Shropshire’s already troubled NHS faces an escalating financial problem, combined with runaway growth in emergency admissions, even as health chiefs try to push through the closure of A&E services at Telford’s busy Princess Royal Hospital – a move being challenged by Telford & Wrekin council.
Many other rural CCGs across the country will also be nervously grappling with the pressures of the coming financial year. The situation facing Shropshire is revealed by a Medium Term Financial Plan published by Telford & Wrekin CCG in advance of their March Governing Body meeting, which shows the area facing a financial gap next year of £50m. Previously the CCG (unlike Shropshire, which is hoping to hit its control total deficit of £13.3m, to carry a £60m cumulative deficit into 2019/20) has always been getting by financially.
There is also a huge increase in emergency/non-elective activity, which will not have been helped by axing the out of hours primary care services provided until last September by Shropdoc.
The T&W CCG paper shows A&E attendances are 9% above plan, ambulance conveyances 10% above plan, and emergency admissions a massive 16% above plan (and above 2017/18 activity levels).
This means actual demand is already far greater than provided for under the highly controversial “Future Fit” proposals to scale down acute hospital services and “centralise” emergency services in Shrewsbury for the large rural county.
T&W CCG warns that the scale of the financial problem is so great it is beyond the scope of the CCGs to deal with it: “providers and commissioners need to work collaboratively to identify transformational changes…”.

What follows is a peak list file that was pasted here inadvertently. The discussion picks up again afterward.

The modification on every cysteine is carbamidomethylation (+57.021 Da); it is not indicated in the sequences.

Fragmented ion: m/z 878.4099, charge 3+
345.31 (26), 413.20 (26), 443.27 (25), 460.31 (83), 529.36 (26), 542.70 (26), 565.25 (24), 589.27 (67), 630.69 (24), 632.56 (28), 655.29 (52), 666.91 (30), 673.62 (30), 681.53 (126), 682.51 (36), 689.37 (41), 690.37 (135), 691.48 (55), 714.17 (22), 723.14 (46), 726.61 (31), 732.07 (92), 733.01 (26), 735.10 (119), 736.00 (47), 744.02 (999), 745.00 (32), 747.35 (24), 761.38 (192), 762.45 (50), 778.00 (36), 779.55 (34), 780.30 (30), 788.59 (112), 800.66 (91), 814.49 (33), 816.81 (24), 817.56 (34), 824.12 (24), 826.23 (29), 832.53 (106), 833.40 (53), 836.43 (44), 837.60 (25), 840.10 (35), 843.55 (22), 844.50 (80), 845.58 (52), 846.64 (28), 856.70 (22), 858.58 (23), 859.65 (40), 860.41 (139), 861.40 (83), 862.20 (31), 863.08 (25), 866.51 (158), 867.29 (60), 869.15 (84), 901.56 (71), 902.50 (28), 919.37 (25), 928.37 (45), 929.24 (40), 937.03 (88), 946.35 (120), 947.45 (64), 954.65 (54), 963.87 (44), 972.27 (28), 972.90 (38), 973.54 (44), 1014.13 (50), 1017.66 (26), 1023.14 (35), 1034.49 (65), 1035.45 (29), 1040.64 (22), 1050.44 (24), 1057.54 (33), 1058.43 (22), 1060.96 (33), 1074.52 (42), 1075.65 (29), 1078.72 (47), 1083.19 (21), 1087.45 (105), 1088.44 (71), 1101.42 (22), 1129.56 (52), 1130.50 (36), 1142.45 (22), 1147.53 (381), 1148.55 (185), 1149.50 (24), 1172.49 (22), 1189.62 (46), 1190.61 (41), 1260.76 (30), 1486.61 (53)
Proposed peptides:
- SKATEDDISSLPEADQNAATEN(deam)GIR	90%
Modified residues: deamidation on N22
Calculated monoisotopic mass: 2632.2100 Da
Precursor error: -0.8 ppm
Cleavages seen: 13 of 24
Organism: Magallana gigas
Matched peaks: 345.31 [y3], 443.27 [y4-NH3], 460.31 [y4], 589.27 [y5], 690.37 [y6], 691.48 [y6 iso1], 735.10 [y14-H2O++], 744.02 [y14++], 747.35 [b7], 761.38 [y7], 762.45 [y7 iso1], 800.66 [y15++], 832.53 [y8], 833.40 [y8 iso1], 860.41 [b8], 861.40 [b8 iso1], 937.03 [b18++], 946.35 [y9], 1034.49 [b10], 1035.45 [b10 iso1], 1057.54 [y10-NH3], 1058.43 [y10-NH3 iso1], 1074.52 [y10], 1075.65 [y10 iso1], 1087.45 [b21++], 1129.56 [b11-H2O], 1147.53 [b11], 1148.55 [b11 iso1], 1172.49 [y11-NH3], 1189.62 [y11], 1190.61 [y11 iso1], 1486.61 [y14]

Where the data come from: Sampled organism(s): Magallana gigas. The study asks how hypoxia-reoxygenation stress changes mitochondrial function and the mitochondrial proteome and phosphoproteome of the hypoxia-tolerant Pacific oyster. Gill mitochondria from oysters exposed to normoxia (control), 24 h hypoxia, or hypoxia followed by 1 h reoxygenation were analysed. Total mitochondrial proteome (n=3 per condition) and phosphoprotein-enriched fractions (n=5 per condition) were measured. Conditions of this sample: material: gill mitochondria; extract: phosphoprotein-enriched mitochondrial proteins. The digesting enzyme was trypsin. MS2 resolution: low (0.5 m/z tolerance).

The CCG admits that the target of £9.6m for ‘QIPP’ savings in the coming year is “higher than any QIPP that has been delivered in any previous year.” However £4.2m of the £9.6m cuts have not yet been identified.
A third of the “savings” have to be made from acute sector, the Shrewsbury & Telford Hospitals Trust, which itself was already facing a projected £24m deficit this year, £5m above its control total.
The Future Fit plan hoped to deliver a marginal surplus of only £2.6m for the Trust, but this is now wiped out by the additional cuts to be imposed by T&W CCG.
Campaigners warn that Shropshire CCG, which meets a day later but has not yet published its March papers, will have to aim for an even higher saving from acute services, posing the Trust with even deeper financial problems.
It’s now clear to all that the Future Fit plan’s sums don’t add up either financially or in terms of demand and capacity. The Trust is currently ranked 130 out of 131 for its performance on A&E services and if the caseload continues to exceed planned levels while funding is cut back there is little hope of improvement.
Cllr Andy Burford, co-chair of the Joint Health Overview and Scrutiny Committee of Shropshire and Telford & Wrekin councils told The Lowdown:
“On the face of it these new CCG figures are very worrying. We have a JHOSC meeting coming up soon, and we will be asking some searching questions to establish what the real financial position is for health care in our area.”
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